It seems like it has been forever since we had a contest on the site...let's remedy that with our friends at FSP!

Celebrate Summer with FSP and PC Perspective!

Anyone on the globe is able to enter - good luck!

Source: FSP

CastAR casts off for the perhaps the last time

Subject: General Tech | June 27, 2017 - 01:13 PM |
Tagged: Jeri Ellsworth, Rick Johnson, CastAR, augmented reality

The brain child of fomer Valve employees Jeri Ellsworth and Rick Johnson, CastAR, is no more.  They were part of the original team at Valve which helped create SteamVR, their focus was on augmented reality applications which Valve eventually decided to drop and Jeri and Rick were allowed to keep the IP which they helped develop.  They went on to launch a very successful Kickstarter to help develop their technology and when they eventually received $15 million in investments they chose to return the money invested by their Kickstarter backers; a very different reaction than others have had.

Unfortunately they have not been able to continue to attract investment for their AR products and according to the information Polygon garnered, they have significantly downsized the number of employees and may be seeking to sell their technology.  This is exceptionally bad news as their first set of AR goggles were set to launch later this year.  The market seems far more willing to invest in VR than it does AR, which presents a large hurdle for smaller businesses to succeed.  Hopefully we will hear happier news about Jeri, her team, and CastAR in the future but for now it looks rather bleak.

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"In 2013, Technical Illusions got its start with a hugely successful Kickstarter, netting just north of one million dollars. This success drew the attention of investors and eventually led to a funding round of $15 million. With this success, Technical Illusions decided to refund the backers of its Kickstarter."

Here is some more Tech News from around the web:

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Source: Polygon

Let's get dangerous! Windows betas leak to the interwebs

Subject: General Tech | June 26, 2017 - 03:03 PM |
Tagged: microsoft. leak, beta

Someone has uploaded an immense amount of previously secret Windows code from Microsoft to Beta Archive, who are currently trying to take the private content down as quickly as they can.  The leaks include a number of unreleased builds of Server 2016, Windows 10 "Redstone" builds and even versions to run on 64bit ARM which would be interesting to look at if that was all that was uploaded.  Unfortunately along with those builds were Microsoft's PnP code, USB and Wi-Fi stacks, storage drivers, and ARM-specific OneCore kernel code, all of which is a goldmine for those who choose to make life miserable for computer users everywhere.  Take a peek at an overview of what was leaked at The Register.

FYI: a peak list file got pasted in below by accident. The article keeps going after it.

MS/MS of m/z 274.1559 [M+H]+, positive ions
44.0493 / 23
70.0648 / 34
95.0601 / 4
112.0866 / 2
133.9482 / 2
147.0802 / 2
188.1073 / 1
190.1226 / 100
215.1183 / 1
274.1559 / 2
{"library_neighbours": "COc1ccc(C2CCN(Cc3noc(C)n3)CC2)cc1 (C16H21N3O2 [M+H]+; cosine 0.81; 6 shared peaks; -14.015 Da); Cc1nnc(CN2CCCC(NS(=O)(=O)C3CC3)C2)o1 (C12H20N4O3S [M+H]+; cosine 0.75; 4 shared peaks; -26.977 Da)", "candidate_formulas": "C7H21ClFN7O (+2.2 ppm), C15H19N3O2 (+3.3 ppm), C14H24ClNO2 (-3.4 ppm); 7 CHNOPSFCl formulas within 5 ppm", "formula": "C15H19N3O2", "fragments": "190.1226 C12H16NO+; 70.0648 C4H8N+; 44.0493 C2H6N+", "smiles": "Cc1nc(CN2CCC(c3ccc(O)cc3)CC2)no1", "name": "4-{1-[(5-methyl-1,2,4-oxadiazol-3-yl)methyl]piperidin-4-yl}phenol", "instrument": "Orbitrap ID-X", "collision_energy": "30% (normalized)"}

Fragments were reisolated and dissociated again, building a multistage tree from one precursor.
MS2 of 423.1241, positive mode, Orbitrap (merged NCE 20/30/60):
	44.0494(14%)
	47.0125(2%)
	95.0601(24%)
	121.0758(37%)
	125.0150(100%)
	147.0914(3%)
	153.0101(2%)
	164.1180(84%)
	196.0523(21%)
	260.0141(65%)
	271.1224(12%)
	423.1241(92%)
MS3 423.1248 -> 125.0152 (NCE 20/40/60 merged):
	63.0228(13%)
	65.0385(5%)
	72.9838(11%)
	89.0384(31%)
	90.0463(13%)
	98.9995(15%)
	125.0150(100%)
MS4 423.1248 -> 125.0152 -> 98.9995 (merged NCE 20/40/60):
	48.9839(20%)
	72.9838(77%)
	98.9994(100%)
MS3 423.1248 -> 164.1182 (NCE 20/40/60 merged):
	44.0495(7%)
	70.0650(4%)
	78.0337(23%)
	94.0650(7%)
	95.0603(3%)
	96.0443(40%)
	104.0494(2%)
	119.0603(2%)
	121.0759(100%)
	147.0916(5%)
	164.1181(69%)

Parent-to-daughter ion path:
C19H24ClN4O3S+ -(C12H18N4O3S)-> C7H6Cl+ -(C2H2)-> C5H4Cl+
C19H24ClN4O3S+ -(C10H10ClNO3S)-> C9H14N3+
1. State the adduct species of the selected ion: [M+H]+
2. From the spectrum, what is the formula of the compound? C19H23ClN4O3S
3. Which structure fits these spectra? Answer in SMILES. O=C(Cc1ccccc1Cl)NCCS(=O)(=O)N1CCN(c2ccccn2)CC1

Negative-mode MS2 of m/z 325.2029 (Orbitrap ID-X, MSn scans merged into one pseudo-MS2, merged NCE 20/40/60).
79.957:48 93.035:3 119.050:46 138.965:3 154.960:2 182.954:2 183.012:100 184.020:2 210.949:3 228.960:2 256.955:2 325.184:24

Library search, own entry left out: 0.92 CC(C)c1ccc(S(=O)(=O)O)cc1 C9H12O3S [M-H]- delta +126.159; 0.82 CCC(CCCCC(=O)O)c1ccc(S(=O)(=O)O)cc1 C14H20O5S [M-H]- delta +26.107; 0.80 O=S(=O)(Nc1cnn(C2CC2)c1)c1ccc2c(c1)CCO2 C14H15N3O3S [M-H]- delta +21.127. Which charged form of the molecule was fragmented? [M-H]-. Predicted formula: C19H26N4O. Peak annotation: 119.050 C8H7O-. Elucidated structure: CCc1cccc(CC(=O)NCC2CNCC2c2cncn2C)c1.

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"The data – some 32TB of official and non-public installation images and software blueprints that compress down to 8TB – were uploaded to betaarchive.com, the latest load of files provided just earlier this week. It is believed the confidential data in this dump was exfiltrated from Microsoft's in-house systems around March this year."

Here is some more Tech News from around the web:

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Source: The Register

The GeForce GTX USB drive is real and small and fun

Subject: General Tech | June 23, 2017 - 05:13 PM |
Tagged: nvidia, gtx, geforce gtx usb drive, geforce

What started as merely an April Fool's prank by NVIDIA has now turned into one of the cutest little promotions I've ever seen. Originally "launched" as part of the GeForce G-ASSIST technology that purported to offer AI-enabled gaming if you were away from your keyboard, NVIDIA actually built the tiny, adorable, GeForce GTX USB Key.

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This drive was made to look like the GeForce GTX 1080 Founders Edition graphics card and was only produced in a quantity of 1080. I happen to find a 64GB option in a Fedex box this morning when I cam into the office.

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Performance on this USB 3.0 based drive is pretty solid, peaking at 111 MB/s on reads and 43 MB/s on writes. 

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If you want of these for yourself, you need to be signed up through GeForce Experience and opting in to the GeForce newsletter. Do that, and you're entered. 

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We have some more pictures of the USB drive below (including the surprising interior shot!), so click this link to see them.